U.S. auto sales stronger than expected in August on trucks, SUVs
By Bernie Woodall
DETROIT (Reuters) - The U.S. auto industry powered ahead in August, topping sales estimates and shrugging off gyrating stock markets as consumers continued to show their penchant for pickup trucks and SUVs.
U.S. auto sales were the strongest in any month since July 2005. The annualized selling rate in August was 17.8 million vehicles, according to Autodata Corp, well above expectations of 17.3 million.
The six largest automakers in the U.S. market all beat the sales forecasts of industry analysts, with Toyota, Honda, Nissan and GM reporting declines that were not as severe as expected.
Roller-coaster stock markets appeared to have no major impact on auto purchases, which each month are an early indicator of consumer spending.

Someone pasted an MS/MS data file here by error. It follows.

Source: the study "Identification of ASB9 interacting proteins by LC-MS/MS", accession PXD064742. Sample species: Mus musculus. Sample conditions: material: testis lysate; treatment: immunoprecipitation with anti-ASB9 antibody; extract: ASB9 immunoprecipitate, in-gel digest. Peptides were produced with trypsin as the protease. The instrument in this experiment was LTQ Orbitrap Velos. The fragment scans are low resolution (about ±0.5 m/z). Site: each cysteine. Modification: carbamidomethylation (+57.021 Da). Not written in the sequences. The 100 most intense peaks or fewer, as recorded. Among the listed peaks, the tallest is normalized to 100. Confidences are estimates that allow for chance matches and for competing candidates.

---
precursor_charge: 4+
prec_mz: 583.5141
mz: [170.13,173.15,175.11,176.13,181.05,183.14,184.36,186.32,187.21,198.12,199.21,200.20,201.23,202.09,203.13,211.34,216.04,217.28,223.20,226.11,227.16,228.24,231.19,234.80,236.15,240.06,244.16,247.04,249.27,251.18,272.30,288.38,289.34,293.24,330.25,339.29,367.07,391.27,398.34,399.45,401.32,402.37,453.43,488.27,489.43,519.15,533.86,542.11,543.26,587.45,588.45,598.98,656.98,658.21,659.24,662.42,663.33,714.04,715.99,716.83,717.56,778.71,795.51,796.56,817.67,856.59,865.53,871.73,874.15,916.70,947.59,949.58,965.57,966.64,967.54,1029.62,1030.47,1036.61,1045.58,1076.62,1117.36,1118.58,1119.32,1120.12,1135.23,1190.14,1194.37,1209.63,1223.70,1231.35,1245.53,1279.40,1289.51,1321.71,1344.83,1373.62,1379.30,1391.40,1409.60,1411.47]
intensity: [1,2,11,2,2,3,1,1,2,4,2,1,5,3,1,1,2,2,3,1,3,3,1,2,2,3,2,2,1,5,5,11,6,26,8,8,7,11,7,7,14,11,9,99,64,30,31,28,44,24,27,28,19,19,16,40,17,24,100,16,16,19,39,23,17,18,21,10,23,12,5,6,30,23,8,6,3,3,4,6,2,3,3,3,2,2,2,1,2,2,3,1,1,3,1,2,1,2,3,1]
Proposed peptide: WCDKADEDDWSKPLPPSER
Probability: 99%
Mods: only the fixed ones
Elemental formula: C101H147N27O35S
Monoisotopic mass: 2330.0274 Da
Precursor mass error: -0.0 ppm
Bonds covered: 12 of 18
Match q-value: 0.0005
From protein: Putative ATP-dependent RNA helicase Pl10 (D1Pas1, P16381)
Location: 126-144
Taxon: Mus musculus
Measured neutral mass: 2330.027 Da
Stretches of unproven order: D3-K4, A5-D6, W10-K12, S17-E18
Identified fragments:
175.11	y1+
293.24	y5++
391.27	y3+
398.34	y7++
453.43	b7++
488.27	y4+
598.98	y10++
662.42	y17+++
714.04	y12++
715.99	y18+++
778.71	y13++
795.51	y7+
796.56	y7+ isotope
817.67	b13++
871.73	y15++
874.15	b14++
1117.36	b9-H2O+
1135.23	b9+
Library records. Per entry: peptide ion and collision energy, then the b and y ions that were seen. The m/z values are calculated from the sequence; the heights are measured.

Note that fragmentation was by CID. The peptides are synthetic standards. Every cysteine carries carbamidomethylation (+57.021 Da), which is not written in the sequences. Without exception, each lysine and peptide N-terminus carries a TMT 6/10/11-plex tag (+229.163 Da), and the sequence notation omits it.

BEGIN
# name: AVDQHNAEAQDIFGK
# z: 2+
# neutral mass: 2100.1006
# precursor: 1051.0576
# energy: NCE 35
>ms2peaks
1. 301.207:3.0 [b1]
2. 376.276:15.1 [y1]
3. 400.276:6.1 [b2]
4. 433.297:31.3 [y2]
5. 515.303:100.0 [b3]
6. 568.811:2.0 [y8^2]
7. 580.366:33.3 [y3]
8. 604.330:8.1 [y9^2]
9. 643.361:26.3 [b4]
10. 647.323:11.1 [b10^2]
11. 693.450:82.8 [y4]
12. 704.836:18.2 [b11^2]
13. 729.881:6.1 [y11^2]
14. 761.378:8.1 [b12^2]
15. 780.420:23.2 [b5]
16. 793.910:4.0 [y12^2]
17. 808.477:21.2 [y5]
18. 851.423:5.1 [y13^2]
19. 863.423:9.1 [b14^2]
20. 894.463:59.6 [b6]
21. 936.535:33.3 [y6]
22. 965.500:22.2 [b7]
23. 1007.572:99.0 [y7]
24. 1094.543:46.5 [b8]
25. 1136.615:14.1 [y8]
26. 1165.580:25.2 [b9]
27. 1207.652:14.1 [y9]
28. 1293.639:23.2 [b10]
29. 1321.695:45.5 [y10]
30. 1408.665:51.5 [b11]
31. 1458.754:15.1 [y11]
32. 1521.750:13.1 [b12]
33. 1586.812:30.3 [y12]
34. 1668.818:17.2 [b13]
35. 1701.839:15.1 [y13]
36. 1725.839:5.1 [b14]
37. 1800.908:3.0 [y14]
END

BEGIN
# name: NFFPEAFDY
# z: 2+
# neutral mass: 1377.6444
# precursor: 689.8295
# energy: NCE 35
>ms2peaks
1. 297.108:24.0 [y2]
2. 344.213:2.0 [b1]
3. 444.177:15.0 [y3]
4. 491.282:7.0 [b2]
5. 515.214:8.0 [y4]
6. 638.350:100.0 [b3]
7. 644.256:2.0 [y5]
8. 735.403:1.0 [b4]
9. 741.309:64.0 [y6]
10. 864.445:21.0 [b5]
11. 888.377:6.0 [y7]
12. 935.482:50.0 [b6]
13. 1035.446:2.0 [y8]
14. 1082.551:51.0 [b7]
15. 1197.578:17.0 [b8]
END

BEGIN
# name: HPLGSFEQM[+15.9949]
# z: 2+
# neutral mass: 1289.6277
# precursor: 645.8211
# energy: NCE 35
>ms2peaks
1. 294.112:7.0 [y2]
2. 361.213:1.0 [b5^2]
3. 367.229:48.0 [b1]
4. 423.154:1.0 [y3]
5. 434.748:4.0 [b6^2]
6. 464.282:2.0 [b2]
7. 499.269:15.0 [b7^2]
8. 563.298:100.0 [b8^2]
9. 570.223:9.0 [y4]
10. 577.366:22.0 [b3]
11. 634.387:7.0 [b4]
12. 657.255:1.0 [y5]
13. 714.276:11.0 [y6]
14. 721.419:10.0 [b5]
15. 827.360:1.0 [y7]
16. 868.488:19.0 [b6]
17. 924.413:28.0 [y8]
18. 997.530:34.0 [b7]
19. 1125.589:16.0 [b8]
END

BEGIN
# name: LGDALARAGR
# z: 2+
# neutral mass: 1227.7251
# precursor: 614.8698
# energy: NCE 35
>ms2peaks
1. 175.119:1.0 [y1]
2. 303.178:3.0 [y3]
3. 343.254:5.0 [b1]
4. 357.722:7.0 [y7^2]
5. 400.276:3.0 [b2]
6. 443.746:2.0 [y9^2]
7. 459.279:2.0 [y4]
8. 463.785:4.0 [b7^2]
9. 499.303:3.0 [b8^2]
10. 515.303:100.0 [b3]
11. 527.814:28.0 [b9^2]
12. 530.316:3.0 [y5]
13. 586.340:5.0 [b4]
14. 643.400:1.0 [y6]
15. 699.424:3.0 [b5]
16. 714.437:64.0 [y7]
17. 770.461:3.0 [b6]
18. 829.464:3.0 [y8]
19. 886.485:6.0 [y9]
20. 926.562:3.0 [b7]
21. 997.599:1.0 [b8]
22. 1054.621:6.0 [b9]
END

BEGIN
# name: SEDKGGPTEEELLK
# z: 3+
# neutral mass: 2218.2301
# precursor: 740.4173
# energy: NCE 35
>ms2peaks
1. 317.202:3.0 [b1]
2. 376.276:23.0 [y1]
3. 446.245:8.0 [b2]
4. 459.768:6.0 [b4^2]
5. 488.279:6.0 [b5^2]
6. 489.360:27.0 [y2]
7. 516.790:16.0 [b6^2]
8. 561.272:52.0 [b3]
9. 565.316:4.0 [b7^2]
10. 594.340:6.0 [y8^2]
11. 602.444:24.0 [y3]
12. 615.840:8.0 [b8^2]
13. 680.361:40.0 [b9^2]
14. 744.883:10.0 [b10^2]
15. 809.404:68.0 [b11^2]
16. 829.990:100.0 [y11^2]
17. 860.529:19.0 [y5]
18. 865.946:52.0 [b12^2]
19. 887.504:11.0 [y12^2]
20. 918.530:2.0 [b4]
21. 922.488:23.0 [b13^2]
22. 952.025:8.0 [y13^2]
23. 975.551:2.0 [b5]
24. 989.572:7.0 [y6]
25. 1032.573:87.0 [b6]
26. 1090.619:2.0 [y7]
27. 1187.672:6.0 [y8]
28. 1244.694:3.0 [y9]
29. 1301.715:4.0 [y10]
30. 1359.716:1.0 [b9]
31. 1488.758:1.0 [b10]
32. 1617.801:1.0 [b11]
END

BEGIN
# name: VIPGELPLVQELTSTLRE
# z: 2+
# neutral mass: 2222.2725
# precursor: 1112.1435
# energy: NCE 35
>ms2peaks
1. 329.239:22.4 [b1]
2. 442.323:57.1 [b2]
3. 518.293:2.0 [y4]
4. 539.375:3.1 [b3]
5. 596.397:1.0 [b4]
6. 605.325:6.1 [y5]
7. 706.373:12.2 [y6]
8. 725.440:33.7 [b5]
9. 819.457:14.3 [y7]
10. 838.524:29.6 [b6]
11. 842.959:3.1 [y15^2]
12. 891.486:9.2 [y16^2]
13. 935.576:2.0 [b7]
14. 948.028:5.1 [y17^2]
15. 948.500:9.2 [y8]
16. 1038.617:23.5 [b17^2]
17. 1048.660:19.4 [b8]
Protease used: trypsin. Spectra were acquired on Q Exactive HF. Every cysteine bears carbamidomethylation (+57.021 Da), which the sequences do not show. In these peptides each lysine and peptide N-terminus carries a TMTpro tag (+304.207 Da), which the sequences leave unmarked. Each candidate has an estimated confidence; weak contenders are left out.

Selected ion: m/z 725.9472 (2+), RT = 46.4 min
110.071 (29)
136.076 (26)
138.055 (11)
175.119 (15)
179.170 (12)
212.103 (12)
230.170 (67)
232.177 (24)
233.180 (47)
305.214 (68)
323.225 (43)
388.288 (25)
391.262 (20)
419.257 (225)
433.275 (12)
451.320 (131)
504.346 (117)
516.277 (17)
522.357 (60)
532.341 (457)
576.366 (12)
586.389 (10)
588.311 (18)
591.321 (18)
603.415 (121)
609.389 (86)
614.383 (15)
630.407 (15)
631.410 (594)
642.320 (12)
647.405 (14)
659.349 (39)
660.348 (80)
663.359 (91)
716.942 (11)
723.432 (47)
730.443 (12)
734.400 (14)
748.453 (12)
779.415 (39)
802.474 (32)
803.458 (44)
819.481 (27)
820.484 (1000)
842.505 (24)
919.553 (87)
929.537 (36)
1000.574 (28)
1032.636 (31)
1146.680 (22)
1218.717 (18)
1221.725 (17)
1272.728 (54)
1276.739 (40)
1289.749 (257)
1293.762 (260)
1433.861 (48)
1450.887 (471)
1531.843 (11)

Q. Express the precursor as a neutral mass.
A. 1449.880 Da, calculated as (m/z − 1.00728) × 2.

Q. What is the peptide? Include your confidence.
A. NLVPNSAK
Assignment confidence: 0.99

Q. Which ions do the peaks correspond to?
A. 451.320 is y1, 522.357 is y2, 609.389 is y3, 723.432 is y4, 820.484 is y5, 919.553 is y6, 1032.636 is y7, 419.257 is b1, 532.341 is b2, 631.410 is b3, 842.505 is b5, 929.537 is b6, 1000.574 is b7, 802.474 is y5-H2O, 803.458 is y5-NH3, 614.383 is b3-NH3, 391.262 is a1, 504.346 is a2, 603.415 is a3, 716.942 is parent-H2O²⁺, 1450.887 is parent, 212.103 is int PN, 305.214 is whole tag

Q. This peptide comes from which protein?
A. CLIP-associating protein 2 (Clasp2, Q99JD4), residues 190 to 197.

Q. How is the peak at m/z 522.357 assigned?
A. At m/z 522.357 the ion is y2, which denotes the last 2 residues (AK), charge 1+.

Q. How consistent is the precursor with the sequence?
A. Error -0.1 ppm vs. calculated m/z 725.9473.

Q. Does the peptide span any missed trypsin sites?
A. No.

“All of the economic fundamentals that we look at, including job growth, disposable income and fuel prices, are in good shape and that should keep sales strong,” said Kurt McNeil, head of U.S. sales for General Motors Co (GM.N: Quote).
Bill Fay, head of Toyota brand sales in the U.S. market, pointed out that U.S. consumer confidence in August was at its highest since January.
GM, the No. 1 automaker in the U.S. market, reported that sales dropped 0.7 percent.